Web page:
Being Someone Else

Growing up as the awkward gay kid in a small town in 1960s Nebraska, the unverbalized message from family and peers was, “Don’t be yourself, don’t be proud of who you are.” Kids are especially conscious of what other people’s opinions of them are. Acceptance by other people is especially important to young people. Childhood and adolescence are when we understand more deeply who we are, who likes us, and who dislikes us. That stage of our lives is when we most want to “fit in”.

Young people are most sensitive to not being accepted by their peers. We form our social masks when we’re young. At least, that’s what I learned as a kid. In order to survive the harsh social conditions of childhood and adolescence the social mask was a vitally important tool. I had to pretend to be someone else. It was also necessary to “lay low” and adopt the persona of a wallflower. When I say necessary, I mean that it was actually the case. In the 1960s the gay pride movement was in its infancy and certainly had not reached the boondocks of Nebraska.

It wasn’t until the college years when I first found out that to have a good life, a person had to accept her or himself. My new colleagues came from different regions of the country and some were born and raised in different countries. The first year of college was a time of great awakening.

In 1971, while selecting my textbooks at the college book store, I stumbled across a copy of the Tao te Ching. It was a slim book and had a “used” sticker on the cover so it was cheap. One day after finishing homework assignments, I picked up the little book. There was a passage that really hit home. “The snow goose need not bathe to make itself white. Neither need you do anything but be yourself.” This drop of wisdom opened the emotional floodgates in the quest to learn more about authenticity.

Something else took place that really demonstrated the power of being oneself. I got my first boyfriend. More accurately, he convinced me to become his boyfriend. Tom was one of the unabashedly out of the closet gay guys on campus. It was unnerving and somewhat intimidating when Tom approached and asked me to be his movie date. He was persistent. You could say he stalked me, but in a really good way.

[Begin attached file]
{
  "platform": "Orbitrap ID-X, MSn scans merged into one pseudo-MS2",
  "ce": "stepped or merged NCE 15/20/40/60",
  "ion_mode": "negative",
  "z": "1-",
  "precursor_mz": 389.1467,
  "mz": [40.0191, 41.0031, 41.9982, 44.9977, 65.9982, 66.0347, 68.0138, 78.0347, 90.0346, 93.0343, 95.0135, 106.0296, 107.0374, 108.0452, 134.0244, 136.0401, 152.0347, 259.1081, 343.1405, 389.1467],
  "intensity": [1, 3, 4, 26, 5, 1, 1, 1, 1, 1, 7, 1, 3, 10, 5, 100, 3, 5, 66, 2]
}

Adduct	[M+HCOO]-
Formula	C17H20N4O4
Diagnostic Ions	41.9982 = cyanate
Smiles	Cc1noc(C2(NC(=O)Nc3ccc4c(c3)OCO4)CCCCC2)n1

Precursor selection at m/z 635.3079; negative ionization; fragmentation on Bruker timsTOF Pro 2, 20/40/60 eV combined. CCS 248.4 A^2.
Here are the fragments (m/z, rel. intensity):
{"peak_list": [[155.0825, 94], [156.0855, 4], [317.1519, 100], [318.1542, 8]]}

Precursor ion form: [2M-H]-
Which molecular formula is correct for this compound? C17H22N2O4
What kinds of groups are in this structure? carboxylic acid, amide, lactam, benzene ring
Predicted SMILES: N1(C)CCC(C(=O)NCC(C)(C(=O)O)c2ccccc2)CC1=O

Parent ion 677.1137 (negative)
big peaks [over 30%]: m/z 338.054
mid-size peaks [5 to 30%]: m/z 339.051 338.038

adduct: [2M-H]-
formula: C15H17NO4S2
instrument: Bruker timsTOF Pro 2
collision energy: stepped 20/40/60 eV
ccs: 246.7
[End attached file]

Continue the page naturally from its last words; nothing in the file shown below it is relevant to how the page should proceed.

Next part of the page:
Near the end of the second semester, I finally relented. I fell for the crazy hippie and his down to brass tacks logic. It happened while he pleaded his case. Tom said something like, “You’ve got to be yourself. You can be stupid. You can be brainy. You can be queer if that’s who you really are.”

We not only dated, we became “an item”. Not everyone was happy that Tom and I were together. There was plenty of harassment. But we were there for each other. Both of us grew and became more free. I wouldn’t have it any other way from then on.

The relationship ended at the end of our sophomore year when Tom transferred to Stanford University. I eventually got over the loss, but the lessons about being authentic and myself remained. Since then, there have been other relationships, good and bad. I do my best to always be myself and speak my mind whenever it is necessary.

While going through my book of quotations in order to locate an ending snippet for this blog post I came across a good cautionary quote. The play-write J.B. Priestley said, “‘Be yourself’ is about the worst advice you can give to some people.” This was followed by some advice from writer/comedian Joss Whedon. “Remember to always be yourself… unless you suck.” In other words, we should be ourselves, but don’t let it get to our heads.

Ciao
The Blue Jay of Happiness quotes singer Tony Bennett. “It sounds so simple, but if you just be yourself, you’re different than anyone else.”

About swabby429

An eclectic guy who likes to observe the world around him and comment about those observations.
This entry was posted in Friendship, Health, Hometown, Meanderings, Youth and tagged , , , , , . Bookmark the permalink.

9 Responses to Being Someone Else

  1. Be yourself unless you suck… I love that quote 🙂

    • swabby429 says:

      Yes, and quite wise, too.

    • SoundEagle says:

      Agreeing with Jess! I am delighted that you were acquainted with Tao te Ching at an early age.

      We should send the following quote to Trump:

      “A leader is best
      When people barely know he exists
      Of a good leader, who talks little,
      When his work is done, his aim fulfilled,
      They will say, “We did this ourselves.”

      ― Lao Tzu, Tao Te Ching

      Since your current post contains a fair number of quotes, I would like to inform you that I have published a very long post on quotation, and would really love to know what you think of the post and what your favourite quote from the post is.

      Looking forward to reading your comment there!

      • swabby429 says:

        Yes, the passage about leaders also came to my mind. Unfortunately, he would probably call it “fake news”. I will check out your quotations.

      • SoundEagle says:

        What has your ex-boyfriend been doing after graduating from Stanford?

      • swabby429 says:

        I’m not sure. We lost track of each other over 20 years ago. Tom was studying psychology, so I can only guess he is involved in that field or has a professional practice as a counselor.

      • SoundEagle says:

        We should also send the following quote to Trump:

        All streams flow to the sea because it is lower than they are. Humility gives it its power. If you want to govern the people, you must place yourself below them. If you want to lead the people, you must learn how to follow them.

        ― Lao Tzu, Tao Te Ching

      • swabby429 says:

        Will that fit in a Tweet? I don’t have a Twitter. Apparently that is all he reads.

      • SoundEagle says:

        As long as it is 140 characters or less.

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